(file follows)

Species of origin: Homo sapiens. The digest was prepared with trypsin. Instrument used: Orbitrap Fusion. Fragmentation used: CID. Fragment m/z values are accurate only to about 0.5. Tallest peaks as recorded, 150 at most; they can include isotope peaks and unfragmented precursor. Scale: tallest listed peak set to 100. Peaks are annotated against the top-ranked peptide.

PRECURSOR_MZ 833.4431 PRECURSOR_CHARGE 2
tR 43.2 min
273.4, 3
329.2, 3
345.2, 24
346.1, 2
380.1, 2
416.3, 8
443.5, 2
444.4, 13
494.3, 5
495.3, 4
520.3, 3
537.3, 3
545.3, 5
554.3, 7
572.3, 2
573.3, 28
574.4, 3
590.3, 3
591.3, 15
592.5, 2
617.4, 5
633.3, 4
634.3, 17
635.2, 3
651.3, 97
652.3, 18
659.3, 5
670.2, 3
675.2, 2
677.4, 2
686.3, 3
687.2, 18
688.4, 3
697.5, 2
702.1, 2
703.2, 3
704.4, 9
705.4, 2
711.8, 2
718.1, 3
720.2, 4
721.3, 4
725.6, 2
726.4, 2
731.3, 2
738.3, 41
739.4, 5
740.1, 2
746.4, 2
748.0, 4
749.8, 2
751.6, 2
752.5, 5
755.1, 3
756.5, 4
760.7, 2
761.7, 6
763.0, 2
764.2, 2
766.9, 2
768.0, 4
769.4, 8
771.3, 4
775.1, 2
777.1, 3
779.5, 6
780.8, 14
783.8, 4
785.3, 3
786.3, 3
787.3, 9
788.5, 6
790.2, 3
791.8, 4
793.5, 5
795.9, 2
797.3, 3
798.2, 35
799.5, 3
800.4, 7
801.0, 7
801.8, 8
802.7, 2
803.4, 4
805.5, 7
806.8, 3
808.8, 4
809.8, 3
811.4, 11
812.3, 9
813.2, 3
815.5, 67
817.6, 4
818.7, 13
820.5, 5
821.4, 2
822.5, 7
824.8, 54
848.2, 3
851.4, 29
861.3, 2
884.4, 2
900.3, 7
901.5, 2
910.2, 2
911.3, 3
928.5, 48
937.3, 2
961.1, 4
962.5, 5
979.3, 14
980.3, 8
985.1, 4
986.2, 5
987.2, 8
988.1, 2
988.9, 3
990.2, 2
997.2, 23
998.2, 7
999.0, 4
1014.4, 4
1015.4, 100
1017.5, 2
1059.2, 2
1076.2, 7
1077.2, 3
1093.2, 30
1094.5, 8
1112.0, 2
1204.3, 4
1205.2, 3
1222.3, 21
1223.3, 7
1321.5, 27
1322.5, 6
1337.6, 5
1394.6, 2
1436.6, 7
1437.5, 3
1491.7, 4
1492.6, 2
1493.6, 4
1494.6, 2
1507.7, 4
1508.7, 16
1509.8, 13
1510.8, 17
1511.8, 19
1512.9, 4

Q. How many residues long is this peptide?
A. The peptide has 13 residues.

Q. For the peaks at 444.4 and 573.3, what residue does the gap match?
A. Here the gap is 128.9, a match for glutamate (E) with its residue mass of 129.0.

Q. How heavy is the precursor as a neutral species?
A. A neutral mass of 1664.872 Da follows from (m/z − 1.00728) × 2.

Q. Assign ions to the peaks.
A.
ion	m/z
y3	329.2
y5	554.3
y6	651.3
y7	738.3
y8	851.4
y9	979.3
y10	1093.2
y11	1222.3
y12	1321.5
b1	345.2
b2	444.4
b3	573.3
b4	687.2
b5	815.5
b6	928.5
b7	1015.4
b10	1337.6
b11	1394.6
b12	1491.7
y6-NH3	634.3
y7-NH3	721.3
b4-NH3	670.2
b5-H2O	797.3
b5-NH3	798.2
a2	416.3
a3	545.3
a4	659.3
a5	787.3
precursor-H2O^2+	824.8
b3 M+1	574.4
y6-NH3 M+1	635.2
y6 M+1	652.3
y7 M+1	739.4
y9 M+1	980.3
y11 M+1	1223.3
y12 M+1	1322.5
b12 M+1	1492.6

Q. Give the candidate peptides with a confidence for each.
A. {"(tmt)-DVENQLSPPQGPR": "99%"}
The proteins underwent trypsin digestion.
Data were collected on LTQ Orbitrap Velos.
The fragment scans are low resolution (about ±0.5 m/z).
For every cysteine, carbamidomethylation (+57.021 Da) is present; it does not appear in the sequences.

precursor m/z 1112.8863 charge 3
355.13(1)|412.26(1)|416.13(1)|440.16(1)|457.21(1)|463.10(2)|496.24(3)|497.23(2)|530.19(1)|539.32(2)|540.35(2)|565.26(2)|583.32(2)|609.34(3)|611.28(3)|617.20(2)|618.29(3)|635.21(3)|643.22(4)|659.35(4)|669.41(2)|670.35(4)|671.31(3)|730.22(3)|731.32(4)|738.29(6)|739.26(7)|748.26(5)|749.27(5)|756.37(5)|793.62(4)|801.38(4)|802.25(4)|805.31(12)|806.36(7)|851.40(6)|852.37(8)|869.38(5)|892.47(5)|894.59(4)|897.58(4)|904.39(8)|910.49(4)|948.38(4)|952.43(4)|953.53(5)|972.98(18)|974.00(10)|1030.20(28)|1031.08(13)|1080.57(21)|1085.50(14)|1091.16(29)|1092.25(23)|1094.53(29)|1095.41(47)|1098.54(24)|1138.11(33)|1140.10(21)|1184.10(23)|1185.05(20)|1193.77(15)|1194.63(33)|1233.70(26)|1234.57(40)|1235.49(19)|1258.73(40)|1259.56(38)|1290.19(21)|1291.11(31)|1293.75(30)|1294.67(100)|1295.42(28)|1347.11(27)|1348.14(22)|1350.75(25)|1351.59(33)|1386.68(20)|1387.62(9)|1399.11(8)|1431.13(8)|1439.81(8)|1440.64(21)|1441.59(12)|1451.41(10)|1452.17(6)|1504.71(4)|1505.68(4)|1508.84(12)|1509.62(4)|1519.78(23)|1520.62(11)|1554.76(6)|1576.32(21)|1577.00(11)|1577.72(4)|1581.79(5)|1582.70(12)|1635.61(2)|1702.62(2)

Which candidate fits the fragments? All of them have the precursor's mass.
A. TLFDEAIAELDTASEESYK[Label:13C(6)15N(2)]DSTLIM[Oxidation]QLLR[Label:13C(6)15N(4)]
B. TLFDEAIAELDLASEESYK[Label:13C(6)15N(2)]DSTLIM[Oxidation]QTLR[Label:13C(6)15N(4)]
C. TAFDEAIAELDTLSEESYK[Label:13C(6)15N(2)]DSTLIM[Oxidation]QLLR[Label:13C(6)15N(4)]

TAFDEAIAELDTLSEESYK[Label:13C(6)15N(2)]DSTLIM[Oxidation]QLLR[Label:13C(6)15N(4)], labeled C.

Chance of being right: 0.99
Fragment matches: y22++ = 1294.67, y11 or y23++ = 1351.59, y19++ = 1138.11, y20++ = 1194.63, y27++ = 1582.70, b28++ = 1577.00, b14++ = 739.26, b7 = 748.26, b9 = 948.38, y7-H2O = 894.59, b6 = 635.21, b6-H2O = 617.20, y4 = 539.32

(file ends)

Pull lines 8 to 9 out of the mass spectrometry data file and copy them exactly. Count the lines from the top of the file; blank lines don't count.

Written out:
380.1, 2
416.3, 8